What's In a Name?
Sometimes it is helpful to look at the origin of commonly used words and names in the Bible. This is certainly made easier with the availability of the internet. In our Bible reading, (and in common discourse) we encounter words and names, but the Bible doesn't always explain how they came about. Examples are Hebrew, Jews, anti-semitic, and Canaan. Here's a closer look.
Hebrew is a term used to describe a people and a language. The Old Testament is written in Hebrew. The name "Hebrew" comes from "Eber", an ancestor of Abraham and a descendant of Shem, a son of Noah. Eber's descendants were Peleg, Reu, Sereg, Nahor and Terah, the father of Abram. So it is evident that the Hebrews included others besides those of Abraham's line.
Semite or anti Semite as it is used to describe those opposed to the Jews also comes from the biblical Shem. Semite actually refers to a large number of people speaking similar languages. In the 19th century, a German journalist made a distinction between Semites and Germans and accused them of being liberals, a people without roots who had Judaized Germans beyond salvation. So we have the origin of "anti Semitism".
Jew is short for Judah, the fourth son of Jacob. During the Exodus, the name was given to the Tribe of Judah, descended from the patriarch, Judah. After the conquest and settlement of the land of Canaan, Judah also referred to the territory allocated to the tribe.
Canaan in the Bible is used to denote the land west of the Jordan River, including the sea faring Phonecians or Philistines. Abraham was promised the land of the Canaanites by God. Canaan is a grandson of Noah, son of Ham who was a brother of Shem.
Zion is a word often used as a symbol for Jerusalem. It commonly referred to a specific mountain near Jerusalem (Mount Zion), on which stood a Jebusite fortress of the same name that was conquered by David and subsequently named the City of David. Zionism refers to the movement to reestablish a state of Israel following the UN partition plan for Palestine in 1949.
From Pastor Sandra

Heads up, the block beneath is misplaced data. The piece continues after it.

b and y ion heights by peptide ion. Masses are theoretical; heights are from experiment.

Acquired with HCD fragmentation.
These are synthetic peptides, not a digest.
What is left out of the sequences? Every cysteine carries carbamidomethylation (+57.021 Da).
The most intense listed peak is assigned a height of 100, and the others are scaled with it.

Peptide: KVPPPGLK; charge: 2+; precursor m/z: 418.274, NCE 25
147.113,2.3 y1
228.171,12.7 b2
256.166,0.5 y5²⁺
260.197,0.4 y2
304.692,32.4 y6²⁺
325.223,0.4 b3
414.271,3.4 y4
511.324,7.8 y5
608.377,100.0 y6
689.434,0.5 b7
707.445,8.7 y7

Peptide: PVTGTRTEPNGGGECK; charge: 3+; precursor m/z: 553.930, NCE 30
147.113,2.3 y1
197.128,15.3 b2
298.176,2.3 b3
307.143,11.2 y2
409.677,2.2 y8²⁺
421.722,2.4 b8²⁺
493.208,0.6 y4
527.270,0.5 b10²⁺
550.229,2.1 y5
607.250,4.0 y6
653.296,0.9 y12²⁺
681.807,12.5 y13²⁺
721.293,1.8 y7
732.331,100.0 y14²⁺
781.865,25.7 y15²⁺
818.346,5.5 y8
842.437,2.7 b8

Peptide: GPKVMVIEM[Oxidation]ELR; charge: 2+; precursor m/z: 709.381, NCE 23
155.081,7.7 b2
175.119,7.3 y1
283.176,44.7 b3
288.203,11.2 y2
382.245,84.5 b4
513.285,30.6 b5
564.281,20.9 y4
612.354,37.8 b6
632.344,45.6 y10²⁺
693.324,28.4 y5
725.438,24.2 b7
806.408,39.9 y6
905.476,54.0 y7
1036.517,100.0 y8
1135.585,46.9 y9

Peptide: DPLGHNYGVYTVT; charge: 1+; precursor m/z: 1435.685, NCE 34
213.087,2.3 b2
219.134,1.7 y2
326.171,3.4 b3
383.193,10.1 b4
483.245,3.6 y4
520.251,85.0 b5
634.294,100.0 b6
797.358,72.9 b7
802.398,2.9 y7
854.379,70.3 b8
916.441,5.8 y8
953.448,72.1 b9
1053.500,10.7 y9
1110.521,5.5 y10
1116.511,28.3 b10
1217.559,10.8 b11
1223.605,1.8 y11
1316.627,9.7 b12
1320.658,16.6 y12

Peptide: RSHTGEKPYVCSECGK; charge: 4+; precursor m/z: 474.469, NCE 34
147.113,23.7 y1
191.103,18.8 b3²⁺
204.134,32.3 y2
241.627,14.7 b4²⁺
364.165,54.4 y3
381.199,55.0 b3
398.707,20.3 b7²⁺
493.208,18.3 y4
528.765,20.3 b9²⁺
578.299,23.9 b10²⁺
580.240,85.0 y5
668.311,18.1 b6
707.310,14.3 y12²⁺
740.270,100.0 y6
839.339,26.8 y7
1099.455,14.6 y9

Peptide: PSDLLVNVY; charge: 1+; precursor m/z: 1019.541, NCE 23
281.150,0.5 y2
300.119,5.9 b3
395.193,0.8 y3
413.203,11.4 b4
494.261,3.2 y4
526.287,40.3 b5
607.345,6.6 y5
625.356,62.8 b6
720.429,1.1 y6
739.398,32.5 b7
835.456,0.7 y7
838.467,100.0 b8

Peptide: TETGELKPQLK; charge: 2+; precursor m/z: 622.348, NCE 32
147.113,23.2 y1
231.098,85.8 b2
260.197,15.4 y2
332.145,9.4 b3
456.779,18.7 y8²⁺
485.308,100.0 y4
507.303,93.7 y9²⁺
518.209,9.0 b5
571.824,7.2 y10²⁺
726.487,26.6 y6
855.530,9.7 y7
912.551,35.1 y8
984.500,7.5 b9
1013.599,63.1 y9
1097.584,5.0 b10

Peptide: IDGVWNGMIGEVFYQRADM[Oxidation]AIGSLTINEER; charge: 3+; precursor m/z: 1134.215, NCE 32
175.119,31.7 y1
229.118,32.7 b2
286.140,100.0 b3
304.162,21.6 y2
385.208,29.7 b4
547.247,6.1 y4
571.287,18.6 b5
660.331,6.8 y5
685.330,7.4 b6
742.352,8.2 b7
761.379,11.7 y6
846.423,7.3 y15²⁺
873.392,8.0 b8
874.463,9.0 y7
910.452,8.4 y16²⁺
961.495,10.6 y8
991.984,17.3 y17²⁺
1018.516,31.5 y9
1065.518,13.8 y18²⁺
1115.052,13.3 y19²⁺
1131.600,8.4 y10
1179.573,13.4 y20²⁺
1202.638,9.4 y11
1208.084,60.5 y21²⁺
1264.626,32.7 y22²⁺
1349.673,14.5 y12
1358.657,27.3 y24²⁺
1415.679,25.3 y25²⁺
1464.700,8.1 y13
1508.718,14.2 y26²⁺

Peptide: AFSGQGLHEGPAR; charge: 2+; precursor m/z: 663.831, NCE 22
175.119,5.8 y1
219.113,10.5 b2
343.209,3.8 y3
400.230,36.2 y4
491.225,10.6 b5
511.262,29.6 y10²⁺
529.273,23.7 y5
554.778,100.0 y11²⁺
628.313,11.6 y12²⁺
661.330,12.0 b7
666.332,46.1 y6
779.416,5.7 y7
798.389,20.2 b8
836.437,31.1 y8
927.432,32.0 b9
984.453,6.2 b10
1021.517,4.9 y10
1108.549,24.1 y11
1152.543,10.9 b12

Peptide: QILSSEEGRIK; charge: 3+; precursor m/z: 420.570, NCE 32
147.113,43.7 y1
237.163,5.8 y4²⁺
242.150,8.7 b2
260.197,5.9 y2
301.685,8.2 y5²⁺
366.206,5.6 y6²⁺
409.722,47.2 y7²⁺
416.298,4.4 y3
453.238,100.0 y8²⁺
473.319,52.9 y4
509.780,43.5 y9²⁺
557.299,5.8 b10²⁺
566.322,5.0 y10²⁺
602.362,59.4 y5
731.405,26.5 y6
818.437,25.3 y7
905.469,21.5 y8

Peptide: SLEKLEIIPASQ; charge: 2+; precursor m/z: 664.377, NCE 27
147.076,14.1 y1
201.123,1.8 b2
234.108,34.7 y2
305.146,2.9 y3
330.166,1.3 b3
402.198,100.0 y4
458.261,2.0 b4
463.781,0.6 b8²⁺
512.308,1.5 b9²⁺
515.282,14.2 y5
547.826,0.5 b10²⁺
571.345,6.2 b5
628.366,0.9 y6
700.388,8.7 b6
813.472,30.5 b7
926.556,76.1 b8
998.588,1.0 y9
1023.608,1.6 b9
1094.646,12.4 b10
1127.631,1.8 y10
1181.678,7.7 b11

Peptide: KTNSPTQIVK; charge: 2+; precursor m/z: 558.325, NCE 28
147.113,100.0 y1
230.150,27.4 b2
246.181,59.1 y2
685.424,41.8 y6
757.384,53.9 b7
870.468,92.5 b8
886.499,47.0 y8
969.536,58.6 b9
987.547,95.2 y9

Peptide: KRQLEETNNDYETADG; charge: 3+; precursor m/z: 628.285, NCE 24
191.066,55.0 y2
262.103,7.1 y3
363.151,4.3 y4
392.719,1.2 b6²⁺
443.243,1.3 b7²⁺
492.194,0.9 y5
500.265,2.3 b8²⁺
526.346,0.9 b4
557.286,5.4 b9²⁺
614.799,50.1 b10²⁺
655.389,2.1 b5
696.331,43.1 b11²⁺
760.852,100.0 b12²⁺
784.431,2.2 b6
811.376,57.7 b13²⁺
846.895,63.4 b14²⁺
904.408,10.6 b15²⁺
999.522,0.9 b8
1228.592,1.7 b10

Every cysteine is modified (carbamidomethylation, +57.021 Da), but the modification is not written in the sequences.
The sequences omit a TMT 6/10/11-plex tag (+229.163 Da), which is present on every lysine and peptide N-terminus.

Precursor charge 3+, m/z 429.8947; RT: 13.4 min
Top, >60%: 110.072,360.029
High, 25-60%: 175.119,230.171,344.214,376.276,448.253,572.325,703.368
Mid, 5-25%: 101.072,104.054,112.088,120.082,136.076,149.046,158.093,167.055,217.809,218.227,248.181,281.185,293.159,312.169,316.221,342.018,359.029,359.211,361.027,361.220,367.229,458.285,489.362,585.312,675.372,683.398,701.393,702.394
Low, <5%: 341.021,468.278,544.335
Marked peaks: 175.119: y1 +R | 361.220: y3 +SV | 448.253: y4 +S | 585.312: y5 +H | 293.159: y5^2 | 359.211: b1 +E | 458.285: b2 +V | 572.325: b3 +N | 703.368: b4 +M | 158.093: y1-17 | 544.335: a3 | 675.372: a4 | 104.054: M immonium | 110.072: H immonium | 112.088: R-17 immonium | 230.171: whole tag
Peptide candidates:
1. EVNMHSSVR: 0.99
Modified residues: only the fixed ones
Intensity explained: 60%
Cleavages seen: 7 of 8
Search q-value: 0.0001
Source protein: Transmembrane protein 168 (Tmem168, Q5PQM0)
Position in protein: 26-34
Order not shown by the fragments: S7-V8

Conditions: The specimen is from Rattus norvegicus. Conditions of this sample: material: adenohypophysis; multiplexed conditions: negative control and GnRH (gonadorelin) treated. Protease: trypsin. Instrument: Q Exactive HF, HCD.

In previous newsletters there has been an explanation of the two major periods in the Christian year: Advent-Christmas-Epiphany; then Lent-Easter-Pentecost. We are now in the period of time which is called Ordinary Time – the four to nine weeks, depending upon the variable date of Lent and Easter – which is not a special season.
Ordinary Time comprises two periods: the first period begins on Epiphany Day or the Baptism of the Lord Sunday and ends on the day before Ash Wednesday; the second period begins on the Monday after Pentecost, the conclusion of the Easter season and continues until the Saturday before the First Sunday in Advent. Both of these periods of time, combined, are the longest time in the liturgical year.
Baptism of the Lord Sunday was January 8th; The Transfiguration of the Lord will be Sunday, February 26 – the Sunday before Ash Wednesday, which begins the Lenten Season. In Scripture readings there is a detailed description of the Baptism of Jesus in the Jordan River, performed by John the Baptist, followed immediately with God’s voice stating, This is my beloved Son, with whom I am well pleased.
The Transfiguration of the Lord is remembered as that day when Jesus Christ was transfigured, that is, his appearance was changed up on a mountain. This was a key event in our Lord’s life, and it marked a turning point in his ministry. Jesus takes three of his disciples, Peter, James and John up a high mountain. Suddenly, Jesus’ appearance changes; that is what "transfiguration" means. Jesus starts gleaming, glowing, gloriously bright. This is heavenly glory, the light of divine majesty and purity shining forth. God says to them: This is my beloved Son; listen to him. Transfiguration works as our bridge into the Lenten Season.
As Hebrews says, Let us fix our eyes on Jesus, the founder and perfecter of our faith.
May God Bless You,